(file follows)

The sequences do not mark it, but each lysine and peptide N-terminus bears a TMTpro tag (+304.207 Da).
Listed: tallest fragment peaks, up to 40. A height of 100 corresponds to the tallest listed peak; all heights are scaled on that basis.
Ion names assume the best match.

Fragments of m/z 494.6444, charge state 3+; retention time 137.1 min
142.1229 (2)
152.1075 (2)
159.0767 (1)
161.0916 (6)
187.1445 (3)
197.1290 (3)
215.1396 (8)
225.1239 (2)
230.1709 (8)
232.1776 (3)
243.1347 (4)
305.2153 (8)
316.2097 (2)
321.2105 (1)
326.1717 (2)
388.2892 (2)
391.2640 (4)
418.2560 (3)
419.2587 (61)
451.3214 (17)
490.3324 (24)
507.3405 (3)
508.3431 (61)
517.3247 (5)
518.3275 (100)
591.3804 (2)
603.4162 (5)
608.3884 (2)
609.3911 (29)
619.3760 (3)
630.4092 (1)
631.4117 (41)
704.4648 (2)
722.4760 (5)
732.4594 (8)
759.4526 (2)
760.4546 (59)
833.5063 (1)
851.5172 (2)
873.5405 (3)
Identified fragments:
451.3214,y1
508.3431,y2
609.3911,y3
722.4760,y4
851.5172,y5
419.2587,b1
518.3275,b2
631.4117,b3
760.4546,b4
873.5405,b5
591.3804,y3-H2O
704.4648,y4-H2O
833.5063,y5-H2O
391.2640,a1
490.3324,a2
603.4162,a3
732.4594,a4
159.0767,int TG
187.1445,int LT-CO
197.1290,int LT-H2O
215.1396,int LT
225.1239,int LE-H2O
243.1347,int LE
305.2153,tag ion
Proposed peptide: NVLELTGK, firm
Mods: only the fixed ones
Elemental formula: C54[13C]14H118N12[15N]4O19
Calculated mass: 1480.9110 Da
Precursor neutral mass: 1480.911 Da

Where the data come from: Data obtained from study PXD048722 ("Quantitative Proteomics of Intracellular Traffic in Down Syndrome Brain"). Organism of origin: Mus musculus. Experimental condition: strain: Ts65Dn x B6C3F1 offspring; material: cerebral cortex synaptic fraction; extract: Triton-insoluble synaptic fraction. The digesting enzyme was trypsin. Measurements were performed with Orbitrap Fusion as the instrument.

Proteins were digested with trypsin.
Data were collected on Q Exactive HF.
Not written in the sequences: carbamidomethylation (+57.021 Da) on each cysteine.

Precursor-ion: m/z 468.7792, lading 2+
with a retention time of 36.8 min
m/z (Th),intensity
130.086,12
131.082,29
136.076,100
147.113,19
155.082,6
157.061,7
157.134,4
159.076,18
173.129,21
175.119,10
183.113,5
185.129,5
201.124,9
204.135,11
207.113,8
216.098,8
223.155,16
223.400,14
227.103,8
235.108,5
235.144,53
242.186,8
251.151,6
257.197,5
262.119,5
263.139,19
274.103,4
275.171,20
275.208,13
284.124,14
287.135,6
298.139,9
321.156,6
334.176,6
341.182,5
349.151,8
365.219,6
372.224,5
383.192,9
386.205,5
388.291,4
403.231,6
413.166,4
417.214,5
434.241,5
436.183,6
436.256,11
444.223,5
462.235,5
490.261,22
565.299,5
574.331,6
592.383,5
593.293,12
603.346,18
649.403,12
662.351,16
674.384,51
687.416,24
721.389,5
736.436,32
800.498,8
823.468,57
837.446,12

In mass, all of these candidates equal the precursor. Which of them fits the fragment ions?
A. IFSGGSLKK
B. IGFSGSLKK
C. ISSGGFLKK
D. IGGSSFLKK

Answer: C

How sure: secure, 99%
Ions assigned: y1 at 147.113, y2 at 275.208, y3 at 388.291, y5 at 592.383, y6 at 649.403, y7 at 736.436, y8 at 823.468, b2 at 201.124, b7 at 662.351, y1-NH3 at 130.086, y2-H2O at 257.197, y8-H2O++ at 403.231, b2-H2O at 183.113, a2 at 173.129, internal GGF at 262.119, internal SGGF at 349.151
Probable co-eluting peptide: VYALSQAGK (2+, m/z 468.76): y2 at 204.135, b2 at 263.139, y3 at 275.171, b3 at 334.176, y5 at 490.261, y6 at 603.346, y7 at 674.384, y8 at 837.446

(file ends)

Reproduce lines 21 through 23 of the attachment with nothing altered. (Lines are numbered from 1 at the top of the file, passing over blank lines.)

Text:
391.2640 (4)
418.2560 (3)
419.2587 (61)